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Rain gardens popping up around Albert Lea as residents look to lower pollution impact on area lakes

For one Albert Lea resident, Christmas came in July.

At least, that’s what Jean Eaton said it felt like as she unwrapped each plant from its newspaper swaddle and set it on the grass with its relatives.

During the last full week of July, Eaton worked with Minnesota GreenCorps member Claire Kretchman-Grande, who is working out of the Shell Rock River Watershed District through August, to install a rain garden in her backyard.

Rain gardens are gardens of native plants designed to catch water runoff and help it soak into the ground. The gardens can help combat pollution, replenish groundwater and reduce flooding, Kretchman-Grande said.

And while Eaton’s garden is on the lakefront, abutting the rocky shore to Fountain Lake at the bottom of her sloping backyard, those benefits are not limited to lakefront gardens, as storm drains throughout the city also lead to the lake.

Eaton said she is also looking forward to the birds and butterflies she expects the garden to attract.

Before installing a rain garden, Kretchman-Grande will do a soil infiltration test. To do so, she digs a hole in the ground and pours water in it to see how quickly the water will infiltrate. She said most places in Albert Lea have good soil — sandy or black, rather than clay-heavy soil.

Unless gardens are purposefully designed to include a pond, rain gardens are not designed to hold water, so Kretchman-Grande said mosquitos are not a concern.

“The whole point is all the water is gone within 24 hours,” Kretchman-Grande said.

According to a manual from the Wisconsin Department of Natural Resources and the University of Wisconsin Extension — one of several manuals and resources Kretchman-Grande has used to study up on rain garden installation — rain gardens should be installed at least 10 feet from a home to prevent water seeping into the foundation. They should also be located on a gentle slope to catch downspout water. Do not place rain gardens where water already pools, as pooling water is a sign of poor infiltration already. The garden’s longest side should be perpendicular to the slope’s direction to maximize the amount of water caught by the garden.

However, the rain garden itself should be level, with a berm built on the slope’s lower side. This allows the garden a chance to do its job — capture and infiltrate water — rather than letting it run past, Kretchman-Grande said. Therefore, plants in the basin of the rain garden should be comfortable with a water inundation, while plants on the sides and the berm should be more drought-tolerant.

Rain gardens will have different levels of effectiveness depending on how they are done, Kretchman-Grande said. Guidelines from the Wisconsin DNR and University of Wisconsin Extension ask homeowners to calculate the roof area of their homes to understand how much water runoff, and therefore drainage area, the garden will need to handle. However, homeowners without room or funds for a large rain garden can still control a majority of their runoff while downsizing the garden, the manual said.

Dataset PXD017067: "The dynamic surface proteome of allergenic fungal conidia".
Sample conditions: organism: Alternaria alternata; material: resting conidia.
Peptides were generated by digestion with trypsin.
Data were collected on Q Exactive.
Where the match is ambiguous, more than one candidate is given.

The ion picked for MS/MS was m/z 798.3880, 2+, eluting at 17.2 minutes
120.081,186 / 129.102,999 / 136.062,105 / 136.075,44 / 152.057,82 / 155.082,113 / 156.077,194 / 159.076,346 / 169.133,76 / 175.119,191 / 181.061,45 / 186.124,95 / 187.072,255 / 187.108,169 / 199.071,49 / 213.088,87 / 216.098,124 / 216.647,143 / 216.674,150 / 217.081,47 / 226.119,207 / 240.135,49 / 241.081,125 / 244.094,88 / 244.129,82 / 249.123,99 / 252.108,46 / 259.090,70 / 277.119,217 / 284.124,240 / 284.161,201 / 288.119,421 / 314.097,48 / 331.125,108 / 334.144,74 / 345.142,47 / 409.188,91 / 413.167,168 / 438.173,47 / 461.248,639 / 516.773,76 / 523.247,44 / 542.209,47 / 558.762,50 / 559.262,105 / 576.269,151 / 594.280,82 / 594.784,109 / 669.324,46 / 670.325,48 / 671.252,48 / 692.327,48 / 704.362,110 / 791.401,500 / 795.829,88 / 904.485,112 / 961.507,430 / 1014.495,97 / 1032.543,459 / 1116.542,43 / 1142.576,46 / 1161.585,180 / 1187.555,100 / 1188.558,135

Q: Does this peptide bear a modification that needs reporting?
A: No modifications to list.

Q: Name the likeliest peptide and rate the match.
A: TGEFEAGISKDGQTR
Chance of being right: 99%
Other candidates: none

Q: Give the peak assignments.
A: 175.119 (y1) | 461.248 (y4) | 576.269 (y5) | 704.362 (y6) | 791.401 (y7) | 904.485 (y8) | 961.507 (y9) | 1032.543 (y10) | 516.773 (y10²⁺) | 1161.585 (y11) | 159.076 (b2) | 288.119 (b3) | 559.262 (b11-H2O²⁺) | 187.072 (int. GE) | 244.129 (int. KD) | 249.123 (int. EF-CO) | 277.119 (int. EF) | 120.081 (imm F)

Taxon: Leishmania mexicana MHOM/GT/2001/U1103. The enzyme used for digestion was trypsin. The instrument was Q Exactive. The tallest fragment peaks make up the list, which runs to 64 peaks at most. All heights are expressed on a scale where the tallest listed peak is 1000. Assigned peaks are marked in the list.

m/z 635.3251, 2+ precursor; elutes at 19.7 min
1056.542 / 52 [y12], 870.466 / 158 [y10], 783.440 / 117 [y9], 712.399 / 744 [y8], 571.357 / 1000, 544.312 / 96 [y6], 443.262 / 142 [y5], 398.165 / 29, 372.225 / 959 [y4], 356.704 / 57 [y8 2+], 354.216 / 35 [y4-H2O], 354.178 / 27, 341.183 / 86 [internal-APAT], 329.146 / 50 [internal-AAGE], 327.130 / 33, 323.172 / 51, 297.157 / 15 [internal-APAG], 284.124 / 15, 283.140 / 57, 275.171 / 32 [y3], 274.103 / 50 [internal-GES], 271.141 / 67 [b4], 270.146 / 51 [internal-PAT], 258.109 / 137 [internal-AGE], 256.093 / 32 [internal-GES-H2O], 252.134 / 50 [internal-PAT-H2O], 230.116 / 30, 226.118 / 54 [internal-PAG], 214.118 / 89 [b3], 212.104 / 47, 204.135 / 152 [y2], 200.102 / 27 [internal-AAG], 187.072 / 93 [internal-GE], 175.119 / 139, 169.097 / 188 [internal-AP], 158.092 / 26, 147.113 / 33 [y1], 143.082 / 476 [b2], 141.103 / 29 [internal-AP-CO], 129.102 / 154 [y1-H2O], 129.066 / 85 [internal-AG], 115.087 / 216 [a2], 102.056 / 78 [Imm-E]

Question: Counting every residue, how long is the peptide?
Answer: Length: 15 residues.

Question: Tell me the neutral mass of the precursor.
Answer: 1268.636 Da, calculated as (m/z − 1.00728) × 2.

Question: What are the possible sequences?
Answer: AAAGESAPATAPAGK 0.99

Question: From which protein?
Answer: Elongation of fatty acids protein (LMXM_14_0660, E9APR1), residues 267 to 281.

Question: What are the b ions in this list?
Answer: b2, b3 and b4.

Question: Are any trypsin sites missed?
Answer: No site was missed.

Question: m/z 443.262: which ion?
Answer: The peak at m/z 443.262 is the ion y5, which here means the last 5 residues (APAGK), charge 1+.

Eaton’s garden was Kretchman-Grande’s third installation in Albert Lea.

Kretchman-Grande said she thinks awareness for rain gardens is picking up, at least in name recognition. She cited programs in the Twin Cities such as Blue Thumb, a Metro Blooms program, that holds classes on rain gardens and sees momentum from that.

Eaton is on the Lakes Foundation, where she met Kretchman-Grande. Eaton said she knew her yard, with its natural slope, had a decent amount of water flowing downhill. She uses fertilizer on her lawn, so she wanted the rain garden to act as a buffer for what eventually goes into the lake.

“I’ve seen them around town,” Eaton said. “I think they’re beautiful, and I wanted to have one in my yard to make my yard beautiful. And I think, off the lake, it’s going to be a stunning garden that Claire helped me design and implement.”

Barbara Clarey, whose backyard abuts Bancroft Bay, is also working with Kretchman-Grande on a rain garden. They are in the design phase of the process.

Clarey’s would-be rain garden is now a spray-paint outline just below her back patio. Her yard also slopes down to the water, and she, too, noticed the water moving off the house and patio and straight down the hill into the bay.

She was drawn as well to the self-sufficiency of the rain garden, she said. Kretchman-Grande said with native plants in place, the gardens should not need to be watered or weeded after taking a few years to establish themselves.

The Watershed District offers an incentive program to residents, offering a 75% reimbursement up to $2,500 as well as design and installation assistance.

Eaton estimated for her garden of over 70 plants, she spent around $600 on plants. On top of that, she also purchased mulch for the garden. Citizens pay the costs up-front and are reimbursed by the Watershed District after approval from the board.

Clarey will likely utilize the district’s cost-share incentive when she is able to start on her rain garden, Clarey said, as plants can be expensive to put in, especially in the numbers for an approximately 30-foot-wide rain garden.

Living on the lake, Clarey said she tries to do the best she can for it, she said. It is a homeowner’s responsibility to do the best they can, as well.

She remembers visiting Spring Lake — near Prior Lake — for the past 30 years. At first, it was unhealthy, but after the community worked to install rain gardens around it, she said she watched it transform.

“I’ve seen a place that went from essentially just a mud pit to a lake that is very vibrant,” she said.

 

About Sarah Kocher

Sarah covers education and arts and culture for the Tribune.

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